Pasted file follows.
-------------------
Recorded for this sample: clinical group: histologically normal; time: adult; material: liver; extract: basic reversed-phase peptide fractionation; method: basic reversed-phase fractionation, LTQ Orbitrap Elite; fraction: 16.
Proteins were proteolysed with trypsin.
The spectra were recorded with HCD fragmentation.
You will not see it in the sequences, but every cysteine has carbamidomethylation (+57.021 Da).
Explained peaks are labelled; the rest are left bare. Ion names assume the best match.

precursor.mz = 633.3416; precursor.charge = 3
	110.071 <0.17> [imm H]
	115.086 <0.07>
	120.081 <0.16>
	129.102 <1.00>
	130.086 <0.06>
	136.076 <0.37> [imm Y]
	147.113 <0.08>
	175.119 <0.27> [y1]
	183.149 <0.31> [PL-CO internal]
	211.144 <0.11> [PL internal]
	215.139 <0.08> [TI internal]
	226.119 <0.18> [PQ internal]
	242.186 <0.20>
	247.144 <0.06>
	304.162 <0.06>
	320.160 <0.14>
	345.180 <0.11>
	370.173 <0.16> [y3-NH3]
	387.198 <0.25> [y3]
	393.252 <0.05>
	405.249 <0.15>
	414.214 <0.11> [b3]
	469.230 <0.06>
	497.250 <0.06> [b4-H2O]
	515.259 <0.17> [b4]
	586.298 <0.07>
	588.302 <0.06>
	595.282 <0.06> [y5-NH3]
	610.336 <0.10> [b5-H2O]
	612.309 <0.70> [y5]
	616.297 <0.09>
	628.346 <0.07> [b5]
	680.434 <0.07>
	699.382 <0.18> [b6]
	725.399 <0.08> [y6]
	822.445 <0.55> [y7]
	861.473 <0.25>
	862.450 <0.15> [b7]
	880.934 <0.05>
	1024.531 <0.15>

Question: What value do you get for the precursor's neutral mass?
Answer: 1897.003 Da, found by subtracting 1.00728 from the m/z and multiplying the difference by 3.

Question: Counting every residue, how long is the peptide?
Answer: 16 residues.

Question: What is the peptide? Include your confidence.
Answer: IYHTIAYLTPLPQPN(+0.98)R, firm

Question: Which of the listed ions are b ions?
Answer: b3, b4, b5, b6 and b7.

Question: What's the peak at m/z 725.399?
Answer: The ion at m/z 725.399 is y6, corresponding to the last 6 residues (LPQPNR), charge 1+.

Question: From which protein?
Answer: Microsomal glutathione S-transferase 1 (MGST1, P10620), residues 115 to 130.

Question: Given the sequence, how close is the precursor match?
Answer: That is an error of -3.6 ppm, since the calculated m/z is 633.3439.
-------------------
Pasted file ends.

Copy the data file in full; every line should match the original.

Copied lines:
Recorded for this sample: clinical group: histologically normal; time: adult; material: liver; extract: basic reversed-phase peptide fractionation; method: basic reversed-phase fractionation, LTQ Orbitrap Elite; fraction: 16.
Proteins were proteolysed with trypsin.
The spectra were recorded with HCD fragmentation.
You will not see it in the sequences, but every cysteine has carbamidomethylation (+57.021 Da).
Explained peaks are labelled; the rest are left bare. Ion names assume the best match.

precursor.mz = 633.3416; precursor.charge = 3
	110.071 <0.17> [imm H]
	115.086 <0.07>
	120.081 <0.16>
	129.102 <1.00>
	130.086 <0.06>
	136.076 <0.37> [imm Y]
	147.113 <0.08>
	175.119 <0.27> [y1]
	183.149 <0.31> [PL-CO internal]
	211.144 <0.11> [PL internal]
	215.139 <0.08> [TI internal]
	226.119 <0.18> [PQ internal]
	242.186 <0.20>
	247.144 <0.06>
	304.162 <0.06>
	320.160 <0.14>
	345.180 <0.11>
	370.173 <0.16> [y3-NH3]
	387.198 <0.25> [y3]
	393.252 <0.05>
	405.249 <0.15>
	414.214 <0.11> [b3]
	469.230 <0.06>
	497.250 <0.06> [b4-H2O]
	515.259 <0.17> [b4]
	586.298 <0.07>
	588.302 <0.06>
	595.282 <0.06> [y5-NH3]
	610.336 <0.10> [b5-H2O]
	612.309 <0.70> [y5]
	616.297 <0.09>
	628.346 <0.07> [b5]
	680.434 <0.07>
	699.382 <0.18> [b6]
	725.399 <0.08> [y6]
	822.445 <0.55> [y7]
	861.473 <0.25>
	862.450 <0.15> [b7]
	880.934 <0.05>
	1024.531 <0.15>

Question: What value do you get for the precursor's neutral mass?
Answer: 1897.003 Da, found by subtracting 1.00728 from the m/z and multiplying the difference by 3.

Question: Counting every residue, how long is the peptide?
Answer: 16 residues.

Question: What is the peptide? Include your confidence.
Answer: IYHTIAYLTPLPQPN(+0.98)R, firm

Question: Which of the listed ions are b ions?
Answer: b3, b4, b5, b6 and b7.

Question: What's the peak at m/z 725.399?
Answer: The ion at m/z 725.399 is y6, corresponding to the last 6 residues (LPQPNR), charge 1+.

Question: From which protein?
Answer: Microsomal glutathione S-transferase 1 (MGST1, P10620), residues 115 to 130.

Question: Given the sequence, how close is the precursor match?
Answer: That is an error of -3.6 ppm, since the calculated m/z is 633.3439.